Medicaid waivers, respite care-and IEPS! Learn how the military healthcare system interacts with civilian healthcare and what military parents need to know about TRICARE services and Special Education.Continue reading “4 Reasons for Parent Center Staff to Know 5 Facts About TRICARE”
Many parent center staff, even those who often work with military-connected families, contact the Branch team with questions about how things work in the military system.
Here are some examples of questions we’ve received—you may have similar questions. While you are free to contact us, many answers can be found in the resources on our website, such as the resources listed below. You can also find answers by going to branchta.org and entering the topic in the search area.
K-12 and Post-Secondary
- “A military family I’m helping is having difficulty getting their child’s records transferred-who can they talk to?”
- “The new school is insisting the student take an alternate exit exam due to her disability, which will prevent her from getting a regular diploma. The family is active duty military—is there anything to help?”
Feature your parent center’s information, training and resources on these topics to reach and assist military families:
- State-specific Information
- Moving and your child’s IEP
- Community resources at your new duty station
Highlighting these three key areas using language familiar to military-connected families (“PCSing”) demonstrates your parent center’s knowledge of the issues they face.Continue reading “Key Topics on the minds of military families”
Military families move both in and out of states on a regular basis. Parent centers can offer families some of the following select resources gathered from the Center for Parent Information and Resources (CPIR), US Department of Labor, US Department of Education, Social Security Administration, and the Centers for Medicare and Medicaid Services.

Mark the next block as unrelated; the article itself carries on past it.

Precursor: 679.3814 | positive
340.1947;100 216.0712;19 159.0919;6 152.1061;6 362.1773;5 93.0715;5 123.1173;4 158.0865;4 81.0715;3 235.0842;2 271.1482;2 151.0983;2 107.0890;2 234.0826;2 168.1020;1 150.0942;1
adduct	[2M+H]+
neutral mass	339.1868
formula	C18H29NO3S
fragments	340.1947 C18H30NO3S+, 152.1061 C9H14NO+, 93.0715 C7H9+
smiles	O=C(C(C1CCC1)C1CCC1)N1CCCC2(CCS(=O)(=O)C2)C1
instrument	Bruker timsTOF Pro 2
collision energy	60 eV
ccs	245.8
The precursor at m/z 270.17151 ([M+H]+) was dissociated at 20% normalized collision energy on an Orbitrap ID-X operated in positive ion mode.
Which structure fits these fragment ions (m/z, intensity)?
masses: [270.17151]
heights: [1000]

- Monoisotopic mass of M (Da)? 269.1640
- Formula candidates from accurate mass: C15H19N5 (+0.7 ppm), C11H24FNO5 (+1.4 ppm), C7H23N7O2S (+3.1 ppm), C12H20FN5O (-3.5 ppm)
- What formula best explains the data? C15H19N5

NEW! We’ve added this for military families. Although it’s helpful to highly-mobile families with children of any age, it may be especially useful for transition-age youth whose families are new to a state.
Each resource is nationwide and provides state-specific information. Parent centers can encourage military-connected youth and their families to research state and local agencies in advance of a move, locate and make contacts, and start achieving transition goals in their new location. At the end of this article, there is a handout for parents and youth you can brand with your parent center’s logo.
Employment Center at Installations (listed on installation websites under Morale, Welfare and Recreation)
List of Vocational Rehabilitation agencies by State – from the US Department of Labor
Federal Schedule A Hiring Authority Fact Sheet: Tips for Youth and Young Adults with Disabilities Interested in Starting a Career with the Federal Government 84% of Federal jobs are located outside the greater Washington, DC area! The Schedule A Hiring Authority bypasses the traditional methods for getting a Federal job and allows individuals to apply for a Federal appointment through a noncompetitive process. If an individual meets the eligibility requirements for the appointment and the minimum position qualifications, he or she can be hired without competing with the general public.
careeronestop>Find Local Help -US Department of Labor. This extensive site is mobile-friendly.
- Interactive maps to State employment assistance services and their locations (can include local services)